In this manner he won a number of medals at the World's Fair, Chicago, the Mid-Winter Exhibition, San Francisco, at the Louisiana Purchase Exhibition at St. Louis, and represented Canada on the Jury of Awards at the Pan-American Exhibition at Buffalo. Reid has consistently opposed the "taboo" placed on the subject picture, and in various ways has declared his belief in art for life's sake as opposed to "art for art's sake". On this account and because he believed in the subject and its elevation toward the "Grand Manner" he began to depart from realism, with the result that he became one of the pioneers in mural painting in Canada. As a public benefaction and encouragement to others, he made decorative panels for the entrance and main corridors of the City Hall, Toronto, taking as a subject The Pioneers, and he did much work of a similar character for private houses. He strove with success to produce soft, harmonious toanl effects, and indeed in much of his work, including landscape, the decorative element soon became dominant. He never tired of imparting whatever knowledge he could to others, and that disposition led naturally to his place at the head of the Ontario College of Art. His influence, therefore, on art and artists, especially in Ontario, must be very widespread. He was as well a leader in the artistic life, of Toronto, and in Wychwood Park, where he lives, he was able to give expression to his idea of artistic residential environment. In this respect he was ably supported by his first wife, Mary Hiester Reid, who was an artist of great charm, and later by his second wife, Mary Wrinch Reid, who was also an artist of much distinction.

"But Reid was a great deal of his time in causes and movements that he had to fight almost alone. When he became president of the Academy in 1906, he found the National Gallery at Ottawa, which was and still is the repository of the diploma painting of Academicians, in a deplorable condition. He moved immediately to have the conditions improved, and it was he who, working through the council of the Academy, was largely instrumental in getting the Government to appoint a director and an Advisor Arts Council to look after the gallery. He succeeded in having a by-law passed by which Canadian artists who make a reputation abroad may become full or honorary academicians without first becoming associates. Under this clause Horatio Wlker became a member, and James Wilson Morrice, being a resident of Paris, became an honorary member.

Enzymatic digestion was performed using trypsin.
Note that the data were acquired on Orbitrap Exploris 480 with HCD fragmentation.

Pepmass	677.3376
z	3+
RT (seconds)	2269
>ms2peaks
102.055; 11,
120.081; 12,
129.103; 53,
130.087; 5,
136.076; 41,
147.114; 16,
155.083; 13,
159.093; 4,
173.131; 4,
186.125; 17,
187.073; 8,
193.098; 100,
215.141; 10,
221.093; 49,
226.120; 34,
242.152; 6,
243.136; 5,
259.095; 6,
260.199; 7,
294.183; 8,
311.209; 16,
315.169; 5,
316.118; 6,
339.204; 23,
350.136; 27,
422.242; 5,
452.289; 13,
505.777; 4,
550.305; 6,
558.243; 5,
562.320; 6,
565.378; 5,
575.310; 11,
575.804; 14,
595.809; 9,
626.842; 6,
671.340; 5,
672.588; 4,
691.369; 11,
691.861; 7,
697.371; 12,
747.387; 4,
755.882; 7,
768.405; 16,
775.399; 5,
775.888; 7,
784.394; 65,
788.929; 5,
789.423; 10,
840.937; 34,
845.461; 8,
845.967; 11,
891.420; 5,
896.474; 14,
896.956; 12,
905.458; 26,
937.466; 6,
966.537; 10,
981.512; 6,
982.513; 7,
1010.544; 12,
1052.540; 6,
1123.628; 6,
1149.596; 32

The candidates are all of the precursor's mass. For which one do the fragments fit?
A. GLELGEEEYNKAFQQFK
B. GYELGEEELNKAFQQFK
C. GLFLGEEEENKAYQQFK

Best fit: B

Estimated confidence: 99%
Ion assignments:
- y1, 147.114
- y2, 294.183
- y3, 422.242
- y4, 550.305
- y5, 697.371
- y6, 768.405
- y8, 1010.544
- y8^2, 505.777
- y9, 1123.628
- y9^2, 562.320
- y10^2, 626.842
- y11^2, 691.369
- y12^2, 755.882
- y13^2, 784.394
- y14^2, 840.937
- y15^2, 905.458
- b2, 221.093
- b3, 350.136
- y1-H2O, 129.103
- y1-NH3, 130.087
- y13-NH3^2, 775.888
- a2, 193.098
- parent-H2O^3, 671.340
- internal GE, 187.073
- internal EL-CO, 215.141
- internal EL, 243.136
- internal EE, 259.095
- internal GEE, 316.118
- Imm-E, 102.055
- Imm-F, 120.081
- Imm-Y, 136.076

"Reid, however, had had good training for this work. He had been President of the Ontario Society of Artists, accepting that position at a time when the Society needed some one with his enthusiasm and public spirit. He had worked unswervingly for united action by art bodies in all matters affecting artists, and although he had had to face antagonism and suffer much discouragement he had never let go until he had seen the Ontario Society of Artists rise in the Dominion. And he had had the further satisfaction of seeing, and has since seen, such groups as the Canadian Art Club and the Group of Seven take some of their ablest painters from the ranks of the Society without preventing the Society from going ahead as if nothing had happened. It was during his Presidency of the O.S.A. that he originated the movement for the institution of an Art Gallery for Toronto, which was incorporated in 1900, and he acted as its honorary secretary under the Presidency of Sir Edmund Walker till 1912, when E. R. Grieg, the curator, was appointed. The Canadian Society of applied Art, which held a number of Annual Exhibitions, was organized by him, and he was a regular exhibitor beside being for a time the vice-president of the Society.